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The canonical Type III scope is the Leupold 3-9x36 mm MR/T, shown here on a SPR. Higher magnification and external turrets enable precise engagements on small and distant targets.
Finally, Type III sighting systems have the capability to take the rifle to its ballistic limit and to engage very small target at extended ranges. The 18-inch Mk12 Mod 1 Special Purpose Rifle (SPR) uses such an optic, so it makes sense to call it an SPR optic. Military-issue 5.56 loads fired from a 16-inch barrel go subsonic between 600 and 800 yards at sea level, and this defines the longest possible engagement distance. Keep in mind that the terminal energy of 5.56 at this distance is very low, however, the SPR has made kills at over 600 yards using 77-grain ammunition. The other advantage these have over the Type II or DMR optic is the ability to see and engage very small targets at intermediate and long distances. When fighting opponents who are partially behind cover or wearing armor, the ability to ID targets and place a head shot several hundred yards away can be key.

The Type III optic is generally a variable magnification scope with a maximum power of 9x to 12x. The reticle is typically some type of mil-dot or mil-hash, and has lines thin enough to discern a sight picture on 2 MOA targets. In order to compensate for bullet drop and wind drift at longer distances, the Type III optic usually has external knobs. At close distances, the scope magnification can be dialed down to somewhere between two and four power for faster target acquisition or tracking moving targets.

Although its size and weight dominate the rifle, the US Optics 3.2-17x44 mm SN3 scope makes trivial work of small targets beyond 400 yards-- although the 5.56 mm cartridge isn't always up to it.
The Type III optic is basically a long-range rifle scope with the features required for tactical or practical engagements, so it is no surprise that a lot of scopes more often seen on long-range bolt-action sniper rifles turn up on AR-15s in this role. The geometry of the AR-15 platform, however, complicates the choice. Conventional scopes have eye relief over three inches, which means the ocular lens of the scope will have to be mounted about three inches forward of the charging handle for most shooters. This requires either a cantilevered mount such as the LaRue SPR or SPR-E mounts, or a raised and extended rail such as the full-length ARMS rail on the SPR. With a scope mounted this far forward, the carbine can end up muzzle heavy, and the scope's objective can conflict with rail mounted devices such as an AN/PEQ-4. The size of the optic can also dominate the AR-15 carbine.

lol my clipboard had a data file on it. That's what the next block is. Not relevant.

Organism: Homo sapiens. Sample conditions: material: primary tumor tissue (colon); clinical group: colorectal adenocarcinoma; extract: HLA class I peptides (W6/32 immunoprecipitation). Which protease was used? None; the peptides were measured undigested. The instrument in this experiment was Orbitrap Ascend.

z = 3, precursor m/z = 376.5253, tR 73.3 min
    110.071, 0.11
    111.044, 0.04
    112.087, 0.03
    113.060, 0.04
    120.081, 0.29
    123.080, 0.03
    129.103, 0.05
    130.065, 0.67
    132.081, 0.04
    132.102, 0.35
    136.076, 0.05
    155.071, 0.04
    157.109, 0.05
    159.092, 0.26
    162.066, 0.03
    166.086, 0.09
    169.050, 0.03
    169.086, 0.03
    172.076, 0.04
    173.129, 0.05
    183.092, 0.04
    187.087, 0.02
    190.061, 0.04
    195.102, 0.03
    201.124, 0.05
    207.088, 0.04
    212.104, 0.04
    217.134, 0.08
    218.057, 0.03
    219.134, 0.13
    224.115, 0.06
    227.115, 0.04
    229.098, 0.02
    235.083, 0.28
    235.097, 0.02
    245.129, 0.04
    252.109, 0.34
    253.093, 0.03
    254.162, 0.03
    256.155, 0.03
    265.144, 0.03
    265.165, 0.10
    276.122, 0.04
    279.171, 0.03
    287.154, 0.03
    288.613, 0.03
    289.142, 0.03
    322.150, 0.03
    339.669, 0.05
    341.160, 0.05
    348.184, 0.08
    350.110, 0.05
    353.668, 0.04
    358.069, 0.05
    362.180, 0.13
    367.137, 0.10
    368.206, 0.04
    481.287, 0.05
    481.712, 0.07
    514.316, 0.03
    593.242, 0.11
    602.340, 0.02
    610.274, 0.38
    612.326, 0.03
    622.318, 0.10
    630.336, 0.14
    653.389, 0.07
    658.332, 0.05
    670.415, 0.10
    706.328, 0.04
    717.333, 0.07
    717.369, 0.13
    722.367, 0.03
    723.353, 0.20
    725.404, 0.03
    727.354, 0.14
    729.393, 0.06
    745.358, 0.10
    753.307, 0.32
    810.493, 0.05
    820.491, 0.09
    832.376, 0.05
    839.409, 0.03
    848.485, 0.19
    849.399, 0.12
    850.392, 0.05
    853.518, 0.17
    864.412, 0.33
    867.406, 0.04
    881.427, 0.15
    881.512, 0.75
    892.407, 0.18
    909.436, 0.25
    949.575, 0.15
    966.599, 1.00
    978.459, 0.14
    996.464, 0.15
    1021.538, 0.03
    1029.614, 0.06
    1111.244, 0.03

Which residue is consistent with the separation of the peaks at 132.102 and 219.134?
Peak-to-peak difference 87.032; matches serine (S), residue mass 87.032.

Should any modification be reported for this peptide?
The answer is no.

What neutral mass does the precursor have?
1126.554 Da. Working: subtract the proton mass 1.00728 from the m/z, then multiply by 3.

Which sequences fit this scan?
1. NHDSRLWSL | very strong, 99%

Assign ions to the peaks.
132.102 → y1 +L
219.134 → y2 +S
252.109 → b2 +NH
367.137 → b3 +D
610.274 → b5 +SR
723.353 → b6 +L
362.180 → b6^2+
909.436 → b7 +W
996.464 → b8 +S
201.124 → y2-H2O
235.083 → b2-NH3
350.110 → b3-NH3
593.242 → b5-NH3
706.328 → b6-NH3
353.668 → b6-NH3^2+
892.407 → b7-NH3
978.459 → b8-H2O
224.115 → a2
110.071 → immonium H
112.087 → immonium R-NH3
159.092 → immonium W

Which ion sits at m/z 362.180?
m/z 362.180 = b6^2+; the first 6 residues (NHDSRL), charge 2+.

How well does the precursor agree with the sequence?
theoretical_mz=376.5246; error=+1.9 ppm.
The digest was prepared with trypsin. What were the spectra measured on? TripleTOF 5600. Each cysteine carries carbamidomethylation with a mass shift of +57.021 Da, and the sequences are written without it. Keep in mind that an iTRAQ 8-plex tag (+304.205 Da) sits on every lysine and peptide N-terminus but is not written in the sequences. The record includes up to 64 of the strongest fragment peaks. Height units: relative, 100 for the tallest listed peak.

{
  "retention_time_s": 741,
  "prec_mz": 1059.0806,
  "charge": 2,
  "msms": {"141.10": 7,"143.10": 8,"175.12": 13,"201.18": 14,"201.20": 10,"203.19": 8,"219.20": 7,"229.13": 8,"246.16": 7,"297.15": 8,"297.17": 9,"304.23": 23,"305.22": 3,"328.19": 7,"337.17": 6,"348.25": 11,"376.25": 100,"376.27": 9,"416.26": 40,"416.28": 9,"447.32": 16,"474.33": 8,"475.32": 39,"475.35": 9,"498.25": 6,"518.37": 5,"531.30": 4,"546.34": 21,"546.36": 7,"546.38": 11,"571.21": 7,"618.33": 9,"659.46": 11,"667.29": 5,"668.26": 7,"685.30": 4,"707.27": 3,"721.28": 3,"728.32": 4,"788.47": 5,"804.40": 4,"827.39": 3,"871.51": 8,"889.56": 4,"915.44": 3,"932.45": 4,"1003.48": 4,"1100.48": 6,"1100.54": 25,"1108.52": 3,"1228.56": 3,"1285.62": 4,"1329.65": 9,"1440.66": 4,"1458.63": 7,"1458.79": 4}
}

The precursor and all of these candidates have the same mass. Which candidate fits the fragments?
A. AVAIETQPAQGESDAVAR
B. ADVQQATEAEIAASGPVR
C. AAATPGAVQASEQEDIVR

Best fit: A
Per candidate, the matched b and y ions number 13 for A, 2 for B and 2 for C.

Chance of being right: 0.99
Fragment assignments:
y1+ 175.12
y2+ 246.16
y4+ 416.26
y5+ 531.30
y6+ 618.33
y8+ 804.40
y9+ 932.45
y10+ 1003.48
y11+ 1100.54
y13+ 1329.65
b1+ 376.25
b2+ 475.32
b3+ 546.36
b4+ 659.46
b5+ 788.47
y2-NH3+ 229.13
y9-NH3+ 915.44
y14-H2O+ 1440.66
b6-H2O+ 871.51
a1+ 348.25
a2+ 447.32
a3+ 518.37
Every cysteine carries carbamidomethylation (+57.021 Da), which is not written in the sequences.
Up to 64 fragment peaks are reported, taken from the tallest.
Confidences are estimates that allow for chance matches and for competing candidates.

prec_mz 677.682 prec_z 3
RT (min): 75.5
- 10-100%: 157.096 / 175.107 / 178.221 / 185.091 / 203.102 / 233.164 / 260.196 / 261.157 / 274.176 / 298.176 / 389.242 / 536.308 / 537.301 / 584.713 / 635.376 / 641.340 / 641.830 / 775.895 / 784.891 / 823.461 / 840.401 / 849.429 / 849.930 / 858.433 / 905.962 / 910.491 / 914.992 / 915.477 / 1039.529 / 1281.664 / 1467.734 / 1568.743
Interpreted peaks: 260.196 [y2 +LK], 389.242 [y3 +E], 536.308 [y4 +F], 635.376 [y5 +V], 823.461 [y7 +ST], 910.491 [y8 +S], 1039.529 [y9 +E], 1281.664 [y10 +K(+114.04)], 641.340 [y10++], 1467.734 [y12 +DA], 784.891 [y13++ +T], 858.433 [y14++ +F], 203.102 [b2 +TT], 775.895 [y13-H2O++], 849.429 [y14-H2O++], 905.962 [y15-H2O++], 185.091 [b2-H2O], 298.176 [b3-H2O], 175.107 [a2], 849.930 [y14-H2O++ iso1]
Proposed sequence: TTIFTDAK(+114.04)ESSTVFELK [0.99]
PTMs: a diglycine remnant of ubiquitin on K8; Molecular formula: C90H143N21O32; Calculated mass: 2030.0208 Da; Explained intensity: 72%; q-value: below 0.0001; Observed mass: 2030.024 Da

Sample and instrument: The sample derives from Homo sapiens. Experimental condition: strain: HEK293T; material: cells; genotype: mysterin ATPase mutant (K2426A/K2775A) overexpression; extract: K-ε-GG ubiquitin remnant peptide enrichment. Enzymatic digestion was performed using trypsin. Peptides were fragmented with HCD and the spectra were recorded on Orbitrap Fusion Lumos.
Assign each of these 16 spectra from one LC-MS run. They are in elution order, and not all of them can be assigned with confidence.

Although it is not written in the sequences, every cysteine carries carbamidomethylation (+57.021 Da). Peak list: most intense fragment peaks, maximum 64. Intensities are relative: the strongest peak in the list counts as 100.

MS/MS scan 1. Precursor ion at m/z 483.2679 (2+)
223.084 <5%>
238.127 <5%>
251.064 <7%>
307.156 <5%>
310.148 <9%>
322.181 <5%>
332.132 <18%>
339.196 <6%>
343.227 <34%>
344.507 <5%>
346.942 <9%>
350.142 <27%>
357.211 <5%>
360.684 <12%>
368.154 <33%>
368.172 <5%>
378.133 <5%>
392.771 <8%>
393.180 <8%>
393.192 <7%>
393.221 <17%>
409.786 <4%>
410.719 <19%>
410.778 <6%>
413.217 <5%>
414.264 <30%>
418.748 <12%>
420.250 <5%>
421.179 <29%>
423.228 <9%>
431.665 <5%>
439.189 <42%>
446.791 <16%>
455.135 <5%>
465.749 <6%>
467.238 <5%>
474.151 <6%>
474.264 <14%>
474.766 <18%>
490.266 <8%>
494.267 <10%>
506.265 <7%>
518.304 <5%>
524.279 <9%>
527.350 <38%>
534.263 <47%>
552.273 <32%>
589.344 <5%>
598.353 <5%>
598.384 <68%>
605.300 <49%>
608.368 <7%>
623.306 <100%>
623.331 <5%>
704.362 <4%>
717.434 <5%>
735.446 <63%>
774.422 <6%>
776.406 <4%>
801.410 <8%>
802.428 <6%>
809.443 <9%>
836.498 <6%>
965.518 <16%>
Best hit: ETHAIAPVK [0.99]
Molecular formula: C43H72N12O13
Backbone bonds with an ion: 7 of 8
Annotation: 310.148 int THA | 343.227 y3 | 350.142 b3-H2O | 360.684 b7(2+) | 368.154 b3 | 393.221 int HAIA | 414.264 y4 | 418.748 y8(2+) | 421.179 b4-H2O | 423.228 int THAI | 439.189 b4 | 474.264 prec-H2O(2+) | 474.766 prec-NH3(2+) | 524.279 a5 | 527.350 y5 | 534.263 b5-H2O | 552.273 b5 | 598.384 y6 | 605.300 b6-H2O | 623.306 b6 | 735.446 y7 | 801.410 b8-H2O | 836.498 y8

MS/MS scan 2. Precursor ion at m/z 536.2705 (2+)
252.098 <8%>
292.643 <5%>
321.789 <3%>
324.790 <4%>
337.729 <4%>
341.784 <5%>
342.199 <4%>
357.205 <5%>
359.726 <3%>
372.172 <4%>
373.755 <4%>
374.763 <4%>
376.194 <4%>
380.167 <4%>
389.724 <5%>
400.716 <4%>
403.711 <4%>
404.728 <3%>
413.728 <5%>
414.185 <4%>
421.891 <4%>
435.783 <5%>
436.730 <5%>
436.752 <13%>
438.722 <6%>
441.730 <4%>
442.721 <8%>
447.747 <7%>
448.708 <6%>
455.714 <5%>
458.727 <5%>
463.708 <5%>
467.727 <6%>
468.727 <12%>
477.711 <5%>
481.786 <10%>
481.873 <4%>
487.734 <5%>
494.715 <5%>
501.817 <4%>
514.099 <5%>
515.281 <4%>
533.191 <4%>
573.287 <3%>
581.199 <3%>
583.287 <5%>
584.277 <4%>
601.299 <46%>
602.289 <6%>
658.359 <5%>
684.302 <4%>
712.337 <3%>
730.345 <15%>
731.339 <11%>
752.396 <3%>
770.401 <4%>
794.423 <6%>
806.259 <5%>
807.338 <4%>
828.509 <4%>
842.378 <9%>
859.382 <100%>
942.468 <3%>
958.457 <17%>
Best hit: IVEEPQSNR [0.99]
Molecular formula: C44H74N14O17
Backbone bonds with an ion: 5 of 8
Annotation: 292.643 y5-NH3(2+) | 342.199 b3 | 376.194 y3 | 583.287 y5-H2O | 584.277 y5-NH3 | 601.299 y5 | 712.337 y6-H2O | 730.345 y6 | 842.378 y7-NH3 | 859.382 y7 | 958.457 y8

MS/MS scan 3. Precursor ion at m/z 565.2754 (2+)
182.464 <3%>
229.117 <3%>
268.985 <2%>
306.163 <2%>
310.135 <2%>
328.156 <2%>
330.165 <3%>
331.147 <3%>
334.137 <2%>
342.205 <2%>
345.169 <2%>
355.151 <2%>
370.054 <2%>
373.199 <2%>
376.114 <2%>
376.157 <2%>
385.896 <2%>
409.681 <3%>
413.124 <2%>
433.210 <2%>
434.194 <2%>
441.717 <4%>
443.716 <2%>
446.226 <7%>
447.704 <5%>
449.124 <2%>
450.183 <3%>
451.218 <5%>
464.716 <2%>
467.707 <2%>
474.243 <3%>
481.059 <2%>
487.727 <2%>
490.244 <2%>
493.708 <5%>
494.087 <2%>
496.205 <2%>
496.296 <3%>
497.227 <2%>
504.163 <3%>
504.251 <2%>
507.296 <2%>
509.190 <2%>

The canonical Type III or SPR optic is the Leupold Mark 4 3-9x36 mm MR/T with a one-MOA M1 elevation knob. Leupold developed this scope specifically for the SPR program; its small size, low weight, and slightly shorter than normal eye relief are good matches to the AR-15 platform. Leupold has recently come out with a 2.5-8x36mm MR/T in M1 (1/4 MOA), M2 (1/2 MOA), and M3 (1 MOA) knob configurations. None of these have a first focal-plane reticle configuration, so the reticle features can only be used for ranging or hold-off at the top magnification setting. These Leupold MR/T scopes cost $900 to $1100. Nightforce's 2.5-10x24 NXS fits right in with the Leupold models. Its elevation knob is capped and has 10 MOA per turn in 1/4 MOA clicks, and no zero stop. It sells for about $1200.

If you are willing to step up to a larger scope size and deal with the eye relief and mounting issues, there are considerably more choices, including the Leupold Mark 4 3-10x40mm LR/T, US Optics 1.8-10x44 mm SN3, and Schmidt and Bender 3-12x50mm PMII. The Schmidt and Bender was recently adopted as the new daylight scope for the USMC M40A3 sniper rifle and is a superlative though very expensive piece of glass. The US Optics SN3 is about $1600, while the S&B PMII is $2800.